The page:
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Taiwan further tightens hospitalization rules for COVID cases

Pregnant women, infants to be housed in non-medical facilities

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Children wear face masks to protect against the spread of the coronavirus and take exercise at a park in Taipei, Taiwan, Saturday, May 7, 2022. (AP Ph...

Children wear face masks to protect against the spread of the coronavirus and take exercise at a park in Taipei, Taiwan, Saturday, May 7, 2022. (AP Ph...

TAIPEI (Taiwan News) — The health authorities announced on Tuesday (May 17) that only COVID-19 patients with severe symptoms will be admitted to hospitals amid a spike in cases.

The Central Epidemic Command Center (CECC) said at a regular briefing that the limited hospital capacity will be reserved for patients exhibiting severe symptoms. Other high-risk groups will be housed in non-medical institutes but with supporting measures in the event of emergencies.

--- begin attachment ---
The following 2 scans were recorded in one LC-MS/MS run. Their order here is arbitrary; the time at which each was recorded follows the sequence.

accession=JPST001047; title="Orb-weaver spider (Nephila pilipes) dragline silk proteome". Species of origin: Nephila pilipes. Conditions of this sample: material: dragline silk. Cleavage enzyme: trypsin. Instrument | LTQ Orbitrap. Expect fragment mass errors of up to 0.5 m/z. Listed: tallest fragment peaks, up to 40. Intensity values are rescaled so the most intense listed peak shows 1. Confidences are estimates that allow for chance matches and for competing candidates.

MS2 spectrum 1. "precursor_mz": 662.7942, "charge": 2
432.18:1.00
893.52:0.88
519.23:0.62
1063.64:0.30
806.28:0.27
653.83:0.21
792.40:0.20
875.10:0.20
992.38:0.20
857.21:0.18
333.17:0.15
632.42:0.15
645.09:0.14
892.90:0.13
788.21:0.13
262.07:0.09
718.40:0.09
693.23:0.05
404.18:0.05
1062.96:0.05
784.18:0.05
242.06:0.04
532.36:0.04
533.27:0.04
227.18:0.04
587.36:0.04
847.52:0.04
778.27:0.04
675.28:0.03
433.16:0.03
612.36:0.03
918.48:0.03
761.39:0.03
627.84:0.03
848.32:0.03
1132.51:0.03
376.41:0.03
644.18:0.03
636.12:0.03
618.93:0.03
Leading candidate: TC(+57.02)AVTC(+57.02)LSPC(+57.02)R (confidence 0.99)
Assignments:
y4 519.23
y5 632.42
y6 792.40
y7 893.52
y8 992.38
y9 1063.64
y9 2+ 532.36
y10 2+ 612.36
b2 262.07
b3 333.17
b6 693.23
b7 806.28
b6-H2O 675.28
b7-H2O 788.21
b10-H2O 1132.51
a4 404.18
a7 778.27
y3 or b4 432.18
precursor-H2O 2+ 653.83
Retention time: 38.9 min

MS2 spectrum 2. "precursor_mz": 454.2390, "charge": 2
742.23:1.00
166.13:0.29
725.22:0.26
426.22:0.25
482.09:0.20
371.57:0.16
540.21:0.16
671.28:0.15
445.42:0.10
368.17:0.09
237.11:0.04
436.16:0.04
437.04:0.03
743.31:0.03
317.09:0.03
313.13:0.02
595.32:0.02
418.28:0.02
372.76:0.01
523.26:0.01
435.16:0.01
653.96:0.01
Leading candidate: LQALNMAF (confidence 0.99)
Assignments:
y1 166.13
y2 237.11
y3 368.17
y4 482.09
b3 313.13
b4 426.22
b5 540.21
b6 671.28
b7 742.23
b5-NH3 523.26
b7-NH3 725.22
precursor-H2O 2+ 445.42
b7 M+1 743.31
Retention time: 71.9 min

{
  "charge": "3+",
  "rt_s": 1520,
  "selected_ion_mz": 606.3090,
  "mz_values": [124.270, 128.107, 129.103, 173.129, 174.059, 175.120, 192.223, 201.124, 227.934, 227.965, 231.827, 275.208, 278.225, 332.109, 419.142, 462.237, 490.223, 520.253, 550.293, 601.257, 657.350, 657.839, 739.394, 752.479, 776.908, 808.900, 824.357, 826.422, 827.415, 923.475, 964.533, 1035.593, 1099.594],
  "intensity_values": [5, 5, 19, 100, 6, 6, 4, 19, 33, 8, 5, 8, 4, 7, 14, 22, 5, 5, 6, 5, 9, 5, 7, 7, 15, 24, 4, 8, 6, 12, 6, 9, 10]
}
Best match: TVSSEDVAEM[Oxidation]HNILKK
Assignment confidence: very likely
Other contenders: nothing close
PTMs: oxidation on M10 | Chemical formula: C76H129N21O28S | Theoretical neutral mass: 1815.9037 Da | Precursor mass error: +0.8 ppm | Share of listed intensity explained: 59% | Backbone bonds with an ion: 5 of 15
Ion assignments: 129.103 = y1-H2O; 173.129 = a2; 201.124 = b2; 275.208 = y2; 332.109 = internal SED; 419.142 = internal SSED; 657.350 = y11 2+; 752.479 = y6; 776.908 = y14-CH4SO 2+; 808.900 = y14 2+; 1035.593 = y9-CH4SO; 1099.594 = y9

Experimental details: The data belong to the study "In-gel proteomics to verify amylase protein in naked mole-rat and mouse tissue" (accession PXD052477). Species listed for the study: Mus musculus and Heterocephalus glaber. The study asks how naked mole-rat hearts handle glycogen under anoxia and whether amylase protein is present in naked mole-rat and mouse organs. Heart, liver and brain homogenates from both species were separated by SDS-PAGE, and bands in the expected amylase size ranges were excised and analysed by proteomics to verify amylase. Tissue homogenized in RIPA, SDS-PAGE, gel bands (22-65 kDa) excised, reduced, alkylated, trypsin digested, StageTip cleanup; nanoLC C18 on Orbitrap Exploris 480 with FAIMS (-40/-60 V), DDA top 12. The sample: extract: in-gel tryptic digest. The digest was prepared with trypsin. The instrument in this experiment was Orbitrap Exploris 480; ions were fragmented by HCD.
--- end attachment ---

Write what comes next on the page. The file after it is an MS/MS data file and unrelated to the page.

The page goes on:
From Tuesday, bolstered centralized quarantine centers and COVID-dedicated hotels will be used to accommodate cases aged 70 and older or 65 to 69 who live alone. Also, women who are 36+ weeks pregnant as well as newborns less than three months old who have a fever, or an infant three to 12 months old with a body temperature of at least 39 degrees Celsius will be moved to such facilities.

The CECC stressed that a “green corridor” will be established to ensure pregnant women and infants receive medical treatment in emergencies. The changes mean that cases with mild or no symptoms, and those who are younger than the age of 69 will be subject to home care.

Taiwan has been adjusting its COVID response guidelines since the surge in local infections to prevent hospitals from being overwhelmed. The country has recorded 869,131 cases since the start of this year, 99.7% of them with mild or no symptoms. As of May 15, 80.82% of Taiwan's population had been fully vaccinated and 63% had received a booster dose.